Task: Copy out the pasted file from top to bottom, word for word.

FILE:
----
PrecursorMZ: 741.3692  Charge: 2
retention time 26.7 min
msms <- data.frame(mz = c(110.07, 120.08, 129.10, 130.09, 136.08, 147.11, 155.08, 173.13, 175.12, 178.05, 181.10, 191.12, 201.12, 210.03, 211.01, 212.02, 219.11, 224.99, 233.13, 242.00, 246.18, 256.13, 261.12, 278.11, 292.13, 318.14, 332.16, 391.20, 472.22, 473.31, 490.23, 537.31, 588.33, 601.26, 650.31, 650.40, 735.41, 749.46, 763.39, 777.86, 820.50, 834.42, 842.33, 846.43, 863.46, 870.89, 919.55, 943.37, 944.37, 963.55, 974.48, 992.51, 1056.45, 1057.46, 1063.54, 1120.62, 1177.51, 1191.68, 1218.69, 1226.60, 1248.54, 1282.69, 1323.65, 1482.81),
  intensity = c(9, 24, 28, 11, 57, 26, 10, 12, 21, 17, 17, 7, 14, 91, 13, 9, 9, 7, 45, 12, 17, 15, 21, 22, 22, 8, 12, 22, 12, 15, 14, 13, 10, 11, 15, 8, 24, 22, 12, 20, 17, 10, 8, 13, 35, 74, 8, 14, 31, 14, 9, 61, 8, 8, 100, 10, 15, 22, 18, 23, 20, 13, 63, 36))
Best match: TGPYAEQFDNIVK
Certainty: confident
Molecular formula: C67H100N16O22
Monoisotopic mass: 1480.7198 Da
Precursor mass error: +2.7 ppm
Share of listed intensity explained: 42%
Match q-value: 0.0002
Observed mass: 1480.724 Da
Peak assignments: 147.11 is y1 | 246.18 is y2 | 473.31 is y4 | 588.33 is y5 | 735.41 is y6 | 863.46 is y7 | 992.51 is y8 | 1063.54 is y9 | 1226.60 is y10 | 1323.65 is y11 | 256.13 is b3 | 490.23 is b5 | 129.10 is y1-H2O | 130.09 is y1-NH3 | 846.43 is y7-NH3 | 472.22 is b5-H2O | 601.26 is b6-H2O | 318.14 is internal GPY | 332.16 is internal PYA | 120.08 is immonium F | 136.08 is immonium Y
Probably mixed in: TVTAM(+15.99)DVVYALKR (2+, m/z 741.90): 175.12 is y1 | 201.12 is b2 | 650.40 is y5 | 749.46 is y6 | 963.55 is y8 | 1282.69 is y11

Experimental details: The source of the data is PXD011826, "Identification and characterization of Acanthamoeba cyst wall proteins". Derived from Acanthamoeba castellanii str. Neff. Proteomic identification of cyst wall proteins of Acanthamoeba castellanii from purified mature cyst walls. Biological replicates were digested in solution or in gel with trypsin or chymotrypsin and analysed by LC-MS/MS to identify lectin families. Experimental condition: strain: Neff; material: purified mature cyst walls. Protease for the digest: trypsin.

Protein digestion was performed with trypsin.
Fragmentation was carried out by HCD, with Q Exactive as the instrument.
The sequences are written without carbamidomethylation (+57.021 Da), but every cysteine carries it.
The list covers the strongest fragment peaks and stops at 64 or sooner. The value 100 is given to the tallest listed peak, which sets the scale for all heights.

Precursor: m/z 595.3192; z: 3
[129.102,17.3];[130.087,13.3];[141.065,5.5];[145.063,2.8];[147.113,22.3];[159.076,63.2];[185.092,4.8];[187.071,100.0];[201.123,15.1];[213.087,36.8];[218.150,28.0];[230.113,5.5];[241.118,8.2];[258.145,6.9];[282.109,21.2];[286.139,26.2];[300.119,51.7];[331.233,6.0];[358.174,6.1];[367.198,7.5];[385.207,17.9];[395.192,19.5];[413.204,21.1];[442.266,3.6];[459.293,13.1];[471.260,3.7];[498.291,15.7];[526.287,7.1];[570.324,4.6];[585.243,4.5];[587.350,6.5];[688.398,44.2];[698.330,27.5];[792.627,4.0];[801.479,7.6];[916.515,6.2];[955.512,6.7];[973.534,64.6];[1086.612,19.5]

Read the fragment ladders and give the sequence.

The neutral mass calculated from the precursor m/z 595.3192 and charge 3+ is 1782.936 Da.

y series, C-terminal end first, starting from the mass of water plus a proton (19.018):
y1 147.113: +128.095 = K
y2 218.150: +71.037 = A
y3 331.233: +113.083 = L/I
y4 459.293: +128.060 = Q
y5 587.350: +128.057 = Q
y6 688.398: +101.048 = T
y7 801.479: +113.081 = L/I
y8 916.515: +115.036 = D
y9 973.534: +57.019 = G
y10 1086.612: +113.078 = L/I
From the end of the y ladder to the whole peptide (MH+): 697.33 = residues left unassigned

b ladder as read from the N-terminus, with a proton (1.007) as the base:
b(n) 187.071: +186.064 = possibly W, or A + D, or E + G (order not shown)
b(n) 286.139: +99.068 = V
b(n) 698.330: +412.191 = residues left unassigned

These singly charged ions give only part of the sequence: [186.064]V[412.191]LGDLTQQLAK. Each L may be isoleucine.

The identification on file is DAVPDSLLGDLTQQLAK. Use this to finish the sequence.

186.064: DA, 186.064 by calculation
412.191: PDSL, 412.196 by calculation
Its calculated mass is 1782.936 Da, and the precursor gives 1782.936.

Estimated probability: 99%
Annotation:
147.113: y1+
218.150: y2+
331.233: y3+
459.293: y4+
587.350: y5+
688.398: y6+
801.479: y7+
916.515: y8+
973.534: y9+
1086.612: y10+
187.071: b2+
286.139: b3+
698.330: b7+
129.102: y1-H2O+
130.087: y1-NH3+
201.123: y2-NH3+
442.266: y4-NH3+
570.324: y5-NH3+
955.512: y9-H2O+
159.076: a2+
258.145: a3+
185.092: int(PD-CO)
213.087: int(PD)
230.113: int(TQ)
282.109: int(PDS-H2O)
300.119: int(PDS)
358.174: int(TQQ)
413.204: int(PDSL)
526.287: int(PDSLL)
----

PrecursorMZ: 741.3692  Charge: 2
retention time 26.7 min
msms <- data.frame(mz = c(110.07, 120.08, 129.10, 130.09, 136.08, 147.11, 155.08, 173.13, 175.12, 178.05, 181.10, 191.12, 201.12, 210.03, 211.01, 212.02, 219.11, 224.99, 233.13, 242.00, 246.18, 256.13, 261.12, 278.11, 292.13, 318.14, 332.16, 391.20, 472.22, 473.31, 490.23, 537.31, 588.33, 601.26, 650.31, 650.40, 735.41, 749.46, 763.39, 777.86, 820.50, 834.42, 842.33, 846.43, 863.46, 870.89, 919.55, 943.37, 944.37, 963.55, 974.48, 992.51, 1056.45, 1057.46, 1063.54, 1120.62, 1177.51, 1191.68, 1218.69, 1226.60, 1248.54, 1282.69, 1323.65, 1482.81),
  intensity = c(9, 24, 28, 11, 57, 26, 10, 12, 21, 17, 17, 7, 14, 91, 13, 9, 9, 7, 45, 12, 17, 15, 21, 22, 22, 8, 12, 22, 12, 15, 14, 13, 10, 11, 15, 8, 24, 22, 12, 20, 17, 10, 8, 13, 35, 74, 8, 14, 31, 14, 9, 61, 8, 8, 100, 10, 15, 22, 18, 23, 20, 13, 63, 36))
Best match: TGPYAEQFDNIVK
Certainty: confident
Molecular formula: C67H100N16O22
Monoisotopic mass: 1480.7198 Da
Precursor mass error: +2.7 ppm
Share of listed intensity explained: 42%
Match q-value: 0.0002
Observed mass: 1480.724 Da
Peak assignments: 147.11 is y1 | 246.18 is y2 | 473.31 is y4 | 588.33 is y5 | 735.41 is y6 | 863.46 is y7 | 992.51 is y8 | 1063.54 is y9 | 1226.60 is y10 | 1323.65 is y11 | 256.13 is b3 | 490.23 is b5 | 129.10 is y1-H2O | 130.09 is y1-NH3 | 846.43 is y7-NH3 | 472.22 is b5-H2O | 601.26 is b6-H2O | 318.14 is internal GPY | 332.16 is internal PYA | 120.08 is immonium F | 136.08 is immonium Y
Probably mixed in: TVTAM(+15.99)DVVYALKR (2+, m/z 741.90): 175.12 is y1 | 201.12 is b2 | 650.40 is y5 | 749.46 is y6 | 963.55 is y8 | 1282.69 is y11

Experimental details: The source of the data is PXD011826, "Identification and characterization of Acanthamoeba cyst wall proteins". Derived from Acanthamoeba castellanii str. Neff. Proteomic identification of cyst wall proteins of Acanthamoeba castellanii from purified mature cyst walls. Biological replicates were digested in solution or in gel with trypsin or chymotrypsin and analysed by LC-MS/MS to identify lectin families. Experimental condition: strain: Neff; material: purified mature cyst walls. Protease for the digest: trypsin.

Protein digestion was performed with trypsin.
Fragmentation was carried out by HCD, with Q Exactive as the instrument.
The sequences are written without carbamidomethylation (+57.021 Da), but every cysteine carries it.
The list covers the strongest fragment peaks and stops at 64 or sooner. The value 100 is given to the tallest listed peak, which sets the scale for all heights.

Precursor: m/z 595.3192; z: 3
[129.102,17.3];[130.087,13.3];[141.065,5.5];[145.063,2.8];[147.113,22.3];[159.076,63.2];[185.092,4.8];[187.071,100.0];[201.123,15.1];[213.087,36.8];[218.150,28.0];[230.113,5.5];[241.118,8.2];[258.145,6.9];[282.109,21.2];[286.139,26.2];[300.119,51.7];[331.233,6.0];[358.174,6.1];[367.198,7.5];[385.207,17.9];[395.192,19.5];[413.204,21.1];[442.266,3.6];[459.293,13.1];[471.260,3.7];[498.291,15.7];[526.287,7.1];[570.324,4.6];[585.243,4.5];[587.350,6.5];[688.398,44.2];[698.330,27.5];[792.627,4.0];[801.479,7.6];[916.515,6.2];[955.512,6.7];[973.534,64.6];[1086.612,19.5]

Read the fragment ladders and give the sequence.

The neutral mass calculated from the precursor m/z 595.3192 and charge 3+ is 1782.936 Da.

y series, C-terminal end first, starting from the mass of water plus a proton (19.018):
y1 147.113: +128.095 = K
y2 218.150: +71.037 = A
y3 331.233: +113.083 = L/I
y4 459.293: +128.060 = Q
y5 587.350: +128.057 = Q
y6 688.398: +101.048 = T
y7 801.479: +113.081 = L/I
y8 916.515: +115.036 = D
y9 973.534: +57.019 = G
y10 1086.612: +113.078 = L/I
From the end of the y ladder to the whole peptide (MH+): 697.33 = residues left unassigned

b ladder as read from the N-terminus, with a proton (1.007) as the base:
b(n) 187.071: +186.064 = possibly W, or A + D, or E + G (order not shown)
b(n) 286.139: +99.068 = V
b(n) 698.330: +412.191 = residues left unassigned

These singly charged ions give only part of the sequence: [186.064]V[412.191]LGDLTQQLAK. Each L may be isoleucine.

The identification on file is DAVPDSLLGDLTQQLAK. Use this to finish the sequence.

186.064: DA, 186.064 by calculation
412.191: PDSL, 412.196 by calculation
Its calculated mass is 1782.936 Da, and the precursor gives 1782.936.

Estimated probability: 99%
Annotation:
147.113: y1+
218.150: y2+
331.233: y3+
459.293: y4+
587.350: y5+
688.398: y6+
801.479: y7+
916.515: y8+
973.534: y9+
1086.612: y10+
187.071: b2+
286.139: b3+
698.330: b7+
129.102: y1-H2O+
130.087: y1-NH3+
201.123: y2-NH3+
442.266: y4-NH3+
570.324: y5-NH3+
955.512: y9-H2O+
159.076: a2+
258.145: a3+
185.092: int(PD-CO)
213.087: int(PD)
230.113: int(TQ)
282.109: int(PDS-H2O)
300.119: int(PDS)
358.174: int(TQQ)
413.204: int(PDSL)
526.287: int(PDSLL)